To ensure observers did not influence movements, number of newt contacts per hour was estimated using a surveillance camera (Night Owl, Model: DVR-BBHDA10PB-82-RS; Naples, FL, USA) suspended ca. 170 cm above each mesocosm. Video was recorded for one hour during each of four diel periods (0–0600, 0600–1200, 1200–1800, 1800–2400 hrs), resulting in four hours of video observed per mesocosm per day. We averaged number of newt contacts among the diel periods and days for each mesocosm to obtain a robust estimate of contacts per hour for each host density and plant treatment. One contact was defined as a noticeable contact between two newts, such that one newt responded to contact from the other.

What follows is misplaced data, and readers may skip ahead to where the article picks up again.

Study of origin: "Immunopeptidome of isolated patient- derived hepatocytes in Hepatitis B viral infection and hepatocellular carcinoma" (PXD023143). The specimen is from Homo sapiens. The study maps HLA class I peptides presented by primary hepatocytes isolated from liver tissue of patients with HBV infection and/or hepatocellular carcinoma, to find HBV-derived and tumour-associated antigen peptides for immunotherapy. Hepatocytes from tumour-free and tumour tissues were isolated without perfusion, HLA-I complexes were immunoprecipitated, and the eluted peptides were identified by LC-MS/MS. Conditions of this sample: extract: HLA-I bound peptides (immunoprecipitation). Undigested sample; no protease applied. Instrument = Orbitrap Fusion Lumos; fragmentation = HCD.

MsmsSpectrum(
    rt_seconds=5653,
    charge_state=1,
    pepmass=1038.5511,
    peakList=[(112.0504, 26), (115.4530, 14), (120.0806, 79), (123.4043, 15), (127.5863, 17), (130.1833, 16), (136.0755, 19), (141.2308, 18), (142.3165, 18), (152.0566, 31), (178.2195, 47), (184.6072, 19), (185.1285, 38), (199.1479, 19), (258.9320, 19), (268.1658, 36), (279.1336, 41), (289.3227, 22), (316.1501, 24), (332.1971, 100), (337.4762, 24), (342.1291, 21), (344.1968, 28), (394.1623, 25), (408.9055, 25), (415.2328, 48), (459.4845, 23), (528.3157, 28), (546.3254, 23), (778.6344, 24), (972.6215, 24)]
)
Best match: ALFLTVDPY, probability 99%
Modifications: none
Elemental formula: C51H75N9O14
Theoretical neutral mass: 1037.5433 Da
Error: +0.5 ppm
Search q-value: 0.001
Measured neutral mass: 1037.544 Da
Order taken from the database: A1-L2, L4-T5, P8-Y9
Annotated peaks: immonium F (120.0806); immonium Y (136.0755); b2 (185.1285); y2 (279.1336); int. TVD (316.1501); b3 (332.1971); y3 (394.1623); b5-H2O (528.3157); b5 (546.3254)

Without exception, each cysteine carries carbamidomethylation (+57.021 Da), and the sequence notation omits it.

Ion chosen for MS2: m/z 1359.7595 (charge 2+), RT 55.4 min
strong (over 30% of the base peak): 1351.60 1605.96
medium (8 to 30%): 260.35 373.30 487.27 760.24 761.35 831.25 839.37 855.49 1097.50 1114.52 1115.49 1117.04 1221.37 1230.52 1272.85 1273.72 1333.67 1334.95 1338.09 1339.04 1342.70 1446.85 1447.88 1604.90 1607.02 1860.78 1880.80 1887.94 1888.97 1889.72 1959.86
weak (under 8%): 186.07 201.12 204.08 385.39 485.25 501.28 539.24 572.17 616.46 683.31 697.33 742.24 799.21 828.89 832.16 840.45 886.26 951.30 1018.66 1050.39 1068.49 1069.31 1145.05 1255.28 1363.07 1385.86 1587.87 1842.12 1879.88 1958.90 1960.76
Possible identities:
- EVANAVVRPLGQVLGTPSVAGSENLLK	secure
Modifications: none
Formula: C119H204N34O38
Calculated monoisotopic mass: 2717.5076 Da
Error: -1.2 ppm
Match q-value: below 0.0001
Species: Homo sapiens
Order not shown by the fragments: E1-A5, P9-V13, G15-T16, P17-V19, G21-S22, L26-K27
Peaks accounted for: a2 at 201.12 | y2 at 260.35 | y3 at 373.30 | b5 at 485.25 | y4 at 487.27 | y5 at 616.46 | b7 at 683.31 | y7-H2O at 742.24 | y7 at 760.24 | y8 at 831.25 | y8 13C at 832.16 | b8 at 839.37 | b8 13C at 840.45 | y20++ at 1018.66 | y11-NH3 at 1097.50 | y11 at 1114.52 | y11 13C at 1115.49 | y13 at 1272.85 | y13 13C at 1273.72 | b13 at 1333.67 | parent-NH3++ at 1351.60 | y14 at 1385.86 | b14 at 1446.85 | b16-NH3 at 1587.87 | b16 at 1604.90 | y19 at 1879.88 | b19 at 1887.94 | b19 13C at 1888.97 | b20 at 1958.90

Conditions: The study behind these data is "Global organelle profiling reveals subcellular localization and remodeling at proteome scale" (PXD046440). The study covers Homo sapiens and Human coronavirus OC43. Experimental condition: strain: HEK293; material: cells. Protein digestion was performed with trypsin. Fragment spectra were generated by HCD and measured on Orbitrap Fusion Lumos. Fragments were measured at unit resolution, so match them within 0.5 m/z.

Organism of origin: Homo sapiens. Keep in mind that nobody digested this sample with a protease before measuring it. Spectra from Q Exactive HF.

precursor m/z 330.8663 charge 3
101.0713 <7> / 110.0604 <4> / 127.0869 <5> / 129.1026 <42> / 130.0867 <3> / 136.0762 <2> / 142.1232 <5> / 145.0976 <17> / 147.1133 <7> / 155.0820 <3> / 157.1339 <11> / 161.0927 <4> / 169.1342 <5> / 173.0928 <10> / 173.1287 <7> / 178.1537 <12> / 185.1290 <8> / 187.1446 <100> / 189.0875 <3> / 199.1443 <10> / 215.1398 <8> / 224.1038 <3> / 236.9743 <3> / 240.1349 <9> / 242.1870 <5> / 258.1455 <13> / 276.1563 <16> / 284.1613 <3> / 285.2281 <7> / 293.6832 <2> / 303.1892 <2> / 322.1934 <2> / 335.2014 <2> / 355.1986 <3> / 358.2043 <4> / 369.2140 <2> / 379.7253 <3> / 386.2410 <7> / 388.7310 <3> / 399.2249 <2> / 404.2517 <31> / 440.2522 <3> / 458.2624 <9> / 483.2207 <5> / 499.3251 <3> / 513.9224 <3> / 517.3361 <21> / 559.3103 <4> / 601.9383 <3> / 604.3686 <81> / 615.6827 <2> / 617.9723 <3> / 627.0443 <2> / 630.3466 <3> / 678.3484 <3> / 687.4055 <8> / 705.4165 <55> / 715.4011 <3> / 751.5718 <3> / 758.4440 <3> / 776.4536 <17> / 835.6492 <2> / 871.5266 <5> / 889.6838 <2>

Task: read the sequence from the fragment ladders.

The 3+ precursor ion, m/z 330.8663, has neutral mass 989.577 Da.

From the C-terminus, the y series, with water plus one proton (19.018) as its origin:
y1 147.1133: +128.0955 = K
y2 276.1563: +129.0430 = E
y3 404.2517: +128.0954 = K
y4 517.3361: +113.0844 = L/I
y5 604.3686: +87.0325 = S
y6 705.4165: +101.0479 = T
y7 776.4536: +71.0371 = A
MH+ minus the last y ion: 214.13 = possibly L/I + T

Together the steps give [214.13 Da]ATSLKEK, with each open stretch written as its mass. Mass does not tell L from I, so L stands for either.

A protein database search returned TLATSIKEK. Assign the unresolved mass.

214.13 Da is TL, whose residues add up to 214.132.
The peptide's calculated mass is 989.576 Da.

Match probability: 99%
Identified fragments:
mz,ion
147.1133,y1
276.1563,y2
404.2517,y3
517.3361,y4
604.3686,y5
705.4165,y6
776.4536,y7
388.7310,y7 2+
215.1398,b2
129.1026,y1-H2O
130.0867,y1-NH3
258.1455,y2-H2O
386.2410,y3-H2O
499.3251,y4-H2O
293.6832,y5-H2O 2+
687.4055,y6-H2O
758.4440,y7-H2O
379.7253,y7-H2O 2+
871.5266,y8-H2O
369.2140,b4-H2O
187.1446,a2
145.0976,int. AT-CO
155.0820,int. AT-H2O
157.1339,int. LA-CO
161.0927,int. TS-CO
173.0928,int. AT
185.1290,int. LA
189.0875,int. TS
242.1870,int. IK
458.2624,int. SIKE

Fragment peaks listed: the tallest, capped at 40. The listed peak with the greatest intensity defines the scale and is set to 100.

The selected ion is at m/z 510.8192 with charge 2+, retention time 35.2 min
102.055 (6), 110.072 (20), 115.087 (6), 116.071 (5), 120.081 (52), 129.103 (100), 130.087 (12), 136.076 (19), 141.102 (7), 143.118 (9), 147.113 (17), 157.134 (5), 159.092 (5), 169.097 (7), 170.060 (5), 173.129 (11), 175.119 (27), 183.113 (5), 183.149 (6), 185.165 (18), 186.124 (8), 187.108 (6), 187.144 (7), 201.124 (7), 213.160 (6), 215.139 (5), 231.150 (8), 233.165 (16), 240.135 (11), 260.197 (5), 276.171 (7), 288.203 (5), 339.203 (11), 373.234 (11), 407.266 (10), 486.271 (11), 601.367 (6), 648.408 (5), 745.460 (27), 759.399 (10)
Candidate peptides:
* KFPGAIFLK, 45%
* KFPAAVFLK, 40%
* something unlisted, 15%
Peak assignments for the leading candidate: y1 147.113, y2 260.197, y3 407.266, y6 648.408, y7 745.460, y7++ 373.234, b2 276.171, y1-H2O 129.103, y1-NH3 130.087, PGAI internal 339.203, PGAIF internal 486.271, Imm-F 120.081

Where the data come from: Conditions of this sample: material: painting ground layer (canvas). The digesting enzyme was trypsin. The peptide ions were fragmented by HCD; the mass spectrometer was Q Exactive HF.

Experiment 2: Estimating the probability of Bsal transmission among disease states and contact frequencies

A separate group of newts were collected from the wild for Experiment 2. Newts were housed individually in 2000-cm3 circular containers (diameter = 16.5 cm) with ca. 300 mL of aged, dechlorinated water and a PVC cover object. Because co-infection with B. dendrobatidis (Bd) could influence Bsal infection dynamics33, we heat-treated eastern newts upon arrival to the laboratory in an environmental chamber held at 30 °C for 9 days73. We did not test the newts for Bd infection prior to heat treatment, because prior exposure to Bd does not seem to connote acquired immunity to Bsal33. After heat treatment, we decreased temperature over four days to 14 °C and held them at that temperature for four additional days before starting the experiment. We verified that all newts were Bd-negative using quantitative PCR (protocol discussed below) prior to beginning the experiment. Every three days, we changed housing containers, cover objects and water, and fed newts frozen bloodworms at 2% of their initial body mass.